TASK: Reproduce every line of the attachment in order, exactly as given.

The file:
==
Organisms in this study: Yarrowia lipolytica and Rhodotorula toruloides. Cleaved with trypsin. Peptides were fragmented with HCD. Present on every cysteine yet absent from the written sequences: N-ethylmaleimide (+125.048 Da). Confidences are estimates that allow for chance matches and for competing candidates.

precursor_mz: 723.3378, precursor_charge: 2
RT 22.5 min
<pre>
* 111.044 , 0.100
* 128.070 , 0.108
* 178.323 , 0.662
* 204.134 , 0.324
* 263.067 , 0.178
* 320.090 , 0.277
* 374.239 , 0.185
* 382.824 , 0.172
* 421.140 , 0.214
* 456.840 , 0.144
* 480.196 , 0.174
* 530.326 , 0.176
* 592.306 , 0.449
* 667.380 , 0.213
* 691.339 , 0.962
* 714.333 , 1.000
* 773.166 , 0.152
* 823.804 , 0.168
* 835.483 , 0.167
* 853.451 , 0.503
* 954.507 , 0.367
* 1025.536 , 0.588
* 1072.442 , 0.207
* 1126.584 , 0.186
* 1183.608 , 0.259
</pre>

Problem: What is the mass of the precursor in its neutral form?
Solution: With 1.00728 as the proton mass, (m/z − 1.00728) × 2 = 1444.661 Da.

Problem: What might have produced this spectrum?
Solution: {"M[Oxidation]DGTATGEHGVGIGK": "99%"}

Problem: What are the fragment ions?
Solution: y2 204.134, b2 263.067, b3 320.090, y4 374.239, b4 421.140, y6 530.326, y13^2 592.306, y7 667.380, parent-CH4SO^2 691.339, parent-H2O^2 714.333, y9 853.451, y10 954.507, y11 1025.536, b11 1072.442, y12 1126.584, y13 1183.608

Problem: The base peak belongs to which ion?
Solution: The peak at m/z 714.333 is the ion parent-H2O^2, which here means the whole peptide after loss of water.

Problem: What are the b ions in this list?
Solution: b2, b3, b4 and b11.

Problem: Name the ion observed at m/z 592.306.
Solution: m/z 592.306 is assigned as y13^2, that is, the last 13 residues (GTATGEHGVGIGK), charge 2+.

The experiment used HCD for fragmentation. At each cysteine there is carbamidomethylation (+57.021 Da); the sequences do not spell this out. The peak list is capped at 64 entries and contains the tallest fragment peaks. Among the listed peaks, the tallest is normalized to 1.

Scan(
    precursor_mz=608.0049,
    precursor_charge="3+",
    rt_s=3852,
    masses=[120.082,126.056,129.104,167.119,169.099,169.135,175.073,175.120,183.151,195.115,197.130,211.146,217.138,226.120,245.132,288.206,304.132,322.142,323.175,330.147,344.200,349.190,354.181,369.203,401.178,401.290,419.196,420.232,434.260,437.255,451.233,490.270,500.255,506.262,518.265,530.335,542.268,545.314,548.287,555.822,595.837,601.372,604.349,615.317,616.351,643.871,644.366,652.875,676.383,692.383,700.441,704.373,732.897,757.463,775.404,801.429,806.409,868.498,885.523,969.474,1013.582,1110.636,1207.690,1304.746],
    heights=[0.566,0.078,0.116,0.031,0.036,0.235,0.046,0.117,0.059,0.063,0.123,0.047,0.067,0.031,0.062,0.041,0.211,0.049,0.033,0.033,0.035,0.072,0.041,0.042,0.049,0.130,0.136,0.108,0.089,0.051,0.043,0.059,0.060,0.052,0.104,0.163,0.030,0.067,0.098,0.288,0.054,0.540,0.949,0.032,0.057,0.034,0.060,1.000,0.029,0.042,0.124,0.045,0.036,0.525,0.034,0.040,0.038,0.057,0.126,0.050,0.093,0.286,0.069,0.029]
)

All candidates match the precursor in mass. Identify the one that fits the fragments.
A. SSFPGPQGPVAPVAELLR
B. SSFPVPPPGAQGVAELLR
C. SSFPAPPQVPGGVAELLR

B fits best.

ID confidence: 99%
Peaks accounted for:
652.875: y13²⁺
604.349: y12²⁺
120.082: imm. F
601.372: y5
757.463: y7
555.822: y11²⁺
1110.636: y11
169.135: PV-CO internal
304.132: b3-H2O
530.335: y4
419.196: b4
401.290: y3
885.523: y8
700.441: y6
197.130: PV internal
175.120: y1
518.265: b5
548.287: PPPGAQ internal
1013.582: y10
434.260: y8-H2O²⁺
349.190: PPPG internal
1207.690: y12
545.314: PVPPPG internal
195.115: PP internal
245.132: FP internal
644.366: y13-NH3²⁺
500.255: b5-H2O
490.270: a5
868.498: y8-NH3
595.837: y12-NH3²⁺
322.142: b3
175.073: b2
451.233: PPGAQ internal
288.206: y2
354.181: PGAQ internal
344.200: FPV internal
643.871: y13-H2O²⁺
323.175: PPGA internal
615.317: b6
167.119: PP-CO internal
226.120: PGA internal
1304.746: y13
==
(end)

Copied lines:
Organisms in this study: Yarrowia lipolytica and Rhodotorula toruloides. Cleaved with trypsin. Peptides were fragmented with HCD. Present on every cysteine yet absent from the written sequences: N-ethylmaleimide (+125.048 Da). Confidences are estimates that allow for chance matches and for competing candidates.

precursor_mz: 723.3378, precursor_charge: 2
RT 22.5 min
<pre>
* 111.044 , 0.100
* 128.070 , 0.108
* 178.323 , 0.662
* 204.134 , 0.324
* 263.067 , 0.178
* 320.090 , 0.277
* 374.239 , 0.185
* 382.824 , 0.172
* 421.140 , 0.214
* 456.840 , 0.144
* 480.196 , 0.174
* 530.326 , 0.176
* 592.306 , 0.449
* 667.380 , 0.213
* 691.339 , 0.962
* 714.333 , 1.000
* 773.166 , 0.152
* 823.804 , 0.168
* 835.483 , 0.167
* 853.451 , 0.503
* 954.507 , 0.367
* 1025.536 , 0.588
* 1072.442 , 0.207
* 1126.584 , 0.186
* 1183.608 , 0.259
</pre>

Problem: What is the mass of the precursor in its neutral form?
Solution: With 1.00728 as the proton mass, (m/z − 1.00728) × 2 = 1444.661 Da.

Problem: What might have produced this spectrum?
Solution: {"M[Oxidation]DGTATGEHGVGIGK": "99%"}

Problem: What are the fragment ions?
Solution: y2 204.134, b2 263.067, b3 320.090, y4 374.239, b4 421.140, y6 530.326, y13^2 592.306, y7 667.380, parent-CH4SO^2 691.339, parent-H2O^2 714.333, y9 853.451, y10 954.507, y11 1025.536, b11 1072.442, y12 1126.584, y13 1183.608

Problem: The base peak belongs to which ion?
Solution: The peak at m/z 714.333 is the ion parent-H2O^2, which here means the whole peptide after loss of water.

Problem: What are the b ions in this list?
Solution: b2, b3, b4 and b11.

Problem: Name the ion observed at m/z 592.306.
Solution: m/z 592.306 is assigned as y13^2, that is, the last 13 residues (GTATGEHGVGIGK), charge 2+.

The experiment used HCD for fragmentation. At each cysteine there is carbamidomethylation (+57.021 Da); the sequences do not spell this out. The peak list is capped at 64 entries and contains the tallest fragment peaks. Among the listed peaks, the tallest is normalized to 1.

Scan(
    precursor_mz=608.0049,
    precursor_charge="3+",
    rt_s=3852,
    masses=[120.082,126.056,129.104,167.119,169.099,169.135,175.073,175.120,183.151,195.115,197.130,211.146,217.138,226.120,245.132,288.206,304.132,322.142,323.175,330.147,344.200,349.190,354.181,369.203,401.178,401.290,419.196,420.232,434.260,437.255,451.233,490.270,500.255,506.262,518.265,530.335,542.268,545.314,548.287,555.822,595.837,601.372,604.349,615.317,616.351,643.871,644.366,652.875,676.383,692.383,700.441,704.373,732.897,757.463,775.404,801.429,806.409,868.498,885.523,969.474,1013.582,1110.636,1207.690,1304.746],
    heights=[0.566,0.078,0.116,0.031,0.036,0.235,0.046,0.117,0.059,0.063,0.123,0.047,0.067,0.031,0.062,0.041,0.211,0.049,0.033,0.033,0.035,0.072,0.041,0.042,0.049,0.130,0.136,0.108,0.089,0.051,0.043,0.059,0.060,0.052,0.104,0.163,0.030,0.067,0.098,0.288,0.054,0.540,0.949,0.032,0.057,0.034,0.060,1.000,0.029,0.042,0.124,0.045,0.036,0.525,0.034,0.040,0.038,0.057,0.126,0.050,0.093,0.286,0.069,0.029]
)

All candidates match the precursor in mass. Identify the one that fits the fragments.
A. SSFPGPQGPVAPVAELLR
B. SSFPVPPPGAQGVAELLR
C. SSFPAPPQVPGGVAELLR

B fits best.

ID confidence: 99%
Peaks accounted for:
652.875: y13²⁺
604.349: y12²⁺
120.082: imm. F
601.372: y5
757.463: y7
555.822: y11²⁺
1110.636: y11
169.135: PV-CO internal
304.132: b3-H2O
530.335: y4
419.196: b4
401.290: y3
885.523: y8
700.441: y6
197.130: PV internal
175.120: y1
518.265: b5
548.287: PPPGAQ internal
1013.582: y10
434.260: y8-H2O²⁺
349.190: PPPG internal
1207.690: y12
545.314: PVPPPG internal
195.115: PP internal
245.132: FP internal
644.366: y13-NH3²⁺
500.255: b5-H2O
490.270: a5
868.498: y8-NH3
595.837: y12-NH3²⁺
322.142: b3
175.073: b2
451.233: PPGAQ internal
288.206: y2
354.181: PGAQ internal
344.200: FPV internal
643.871: y13-H2O²⁺
323.175: PPGA internal
615.317: b6
167.119: PP-CO internal
226.120: PGA internal
1304.746: y13